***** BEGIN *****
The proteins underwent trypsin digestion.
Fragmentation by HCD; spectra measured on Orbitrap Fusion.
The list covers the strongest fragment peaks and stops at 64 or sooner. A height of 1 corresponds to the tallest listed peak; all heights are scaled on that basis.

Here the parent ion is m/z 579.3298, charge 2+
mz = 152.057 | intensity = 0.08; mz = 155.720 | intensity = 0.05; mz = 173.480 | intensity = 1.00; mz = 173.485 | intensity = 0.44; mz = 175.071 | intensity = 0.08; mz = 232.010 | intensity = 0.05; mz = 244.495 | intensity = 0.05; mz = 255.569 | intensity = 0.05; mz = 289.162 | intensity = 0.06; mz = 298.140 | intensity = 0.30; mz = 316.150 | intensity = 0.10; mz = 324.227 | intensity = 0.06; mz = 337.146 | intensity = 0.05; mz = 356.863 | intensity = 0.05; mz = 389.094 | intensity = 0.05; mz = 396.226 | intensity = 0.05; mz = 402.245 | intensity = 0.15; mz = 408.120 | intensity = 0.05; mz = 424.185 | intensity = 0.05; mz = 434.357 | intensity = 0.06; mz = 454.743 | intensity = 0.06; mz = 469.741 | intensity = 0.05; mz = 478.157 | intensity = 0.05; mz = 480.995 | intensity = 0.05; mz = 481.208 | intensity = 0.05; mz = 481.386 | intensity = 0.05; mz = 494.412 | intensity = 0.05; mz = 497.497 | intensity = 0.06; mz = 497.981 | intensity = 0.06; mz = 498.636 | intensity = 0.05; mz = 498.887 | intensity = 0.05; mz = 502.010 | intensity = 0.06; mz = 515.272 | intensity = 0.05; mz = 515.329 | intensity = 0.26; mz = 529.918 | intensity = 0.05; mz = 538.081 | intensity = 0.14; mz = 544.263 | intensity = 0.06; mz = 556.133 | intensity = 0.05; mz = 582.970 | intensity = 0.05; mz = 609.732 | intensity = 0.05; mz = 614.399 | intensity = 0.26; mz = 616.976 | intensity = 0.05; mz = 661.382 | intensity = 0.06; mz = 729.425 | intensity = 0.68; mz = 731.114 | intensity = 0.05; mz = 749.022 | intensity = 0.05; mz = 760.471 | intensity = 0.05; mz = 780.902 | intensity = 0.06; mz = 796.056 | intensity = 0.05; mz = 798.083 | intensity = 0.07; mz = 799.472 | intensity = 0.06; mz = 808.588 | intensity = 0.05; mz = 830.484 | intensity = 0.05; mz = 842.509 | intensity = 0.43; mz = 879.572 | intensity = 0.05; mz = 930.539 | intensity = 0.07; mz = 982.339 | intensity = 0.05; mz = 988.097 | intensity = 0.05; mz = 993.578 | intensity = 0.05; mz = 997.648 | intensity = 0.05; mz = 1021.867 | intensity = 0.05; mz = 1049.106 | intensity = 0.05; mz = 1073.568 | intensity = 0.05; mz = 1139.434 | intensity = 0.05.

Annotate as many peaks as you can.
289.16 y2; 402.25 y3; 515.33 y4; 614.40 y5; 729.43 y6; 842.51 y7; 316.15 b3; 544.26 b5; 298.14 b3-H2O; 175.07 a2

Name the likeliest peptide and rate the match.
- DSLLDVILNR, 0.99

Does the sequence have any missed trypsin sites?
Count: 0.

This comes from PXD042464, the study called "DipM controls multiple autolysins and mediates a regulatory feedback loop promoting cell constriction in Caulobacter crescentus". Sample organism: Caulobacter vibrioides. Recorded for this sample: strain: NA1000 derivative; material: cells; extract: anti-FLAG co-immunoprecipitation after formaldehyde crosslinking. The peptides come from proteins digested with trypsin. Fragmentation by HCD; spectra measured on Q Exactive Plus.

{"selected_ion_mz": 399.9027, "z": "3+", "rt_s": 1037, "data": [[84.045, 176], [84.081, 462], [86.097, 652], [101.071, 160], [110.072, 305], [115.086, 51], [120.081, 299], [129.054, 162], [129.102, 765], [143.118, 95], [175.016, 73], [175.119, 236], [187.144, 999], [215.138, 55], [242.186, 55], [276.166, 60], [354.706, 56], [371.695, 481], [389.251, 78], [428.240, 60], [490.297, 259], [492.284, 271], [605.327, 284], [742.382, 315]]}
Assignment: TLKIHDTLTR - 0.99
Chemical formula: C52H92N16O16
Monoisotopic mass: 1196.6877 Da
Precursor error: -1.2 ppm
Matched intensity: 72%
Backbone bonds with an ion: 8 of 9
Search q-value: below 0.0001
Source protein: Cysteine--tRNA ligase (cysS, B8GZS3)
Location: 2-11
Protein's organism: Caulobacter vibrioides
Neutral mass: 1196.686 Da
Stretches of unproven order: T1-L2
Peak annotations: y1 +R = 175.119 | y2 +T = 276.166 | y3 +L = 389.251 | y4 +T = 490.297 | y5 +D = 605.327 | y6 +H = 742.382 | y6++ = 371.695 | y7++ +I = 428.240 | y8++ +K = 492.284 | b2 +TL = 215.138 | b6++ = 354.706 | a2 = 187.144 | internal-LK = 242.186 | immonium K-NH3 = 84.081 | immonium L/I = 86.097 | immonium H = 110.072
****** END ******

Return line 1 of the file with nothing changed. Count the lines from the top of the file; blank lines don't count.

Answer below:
The proteins underwent trypsin digestion.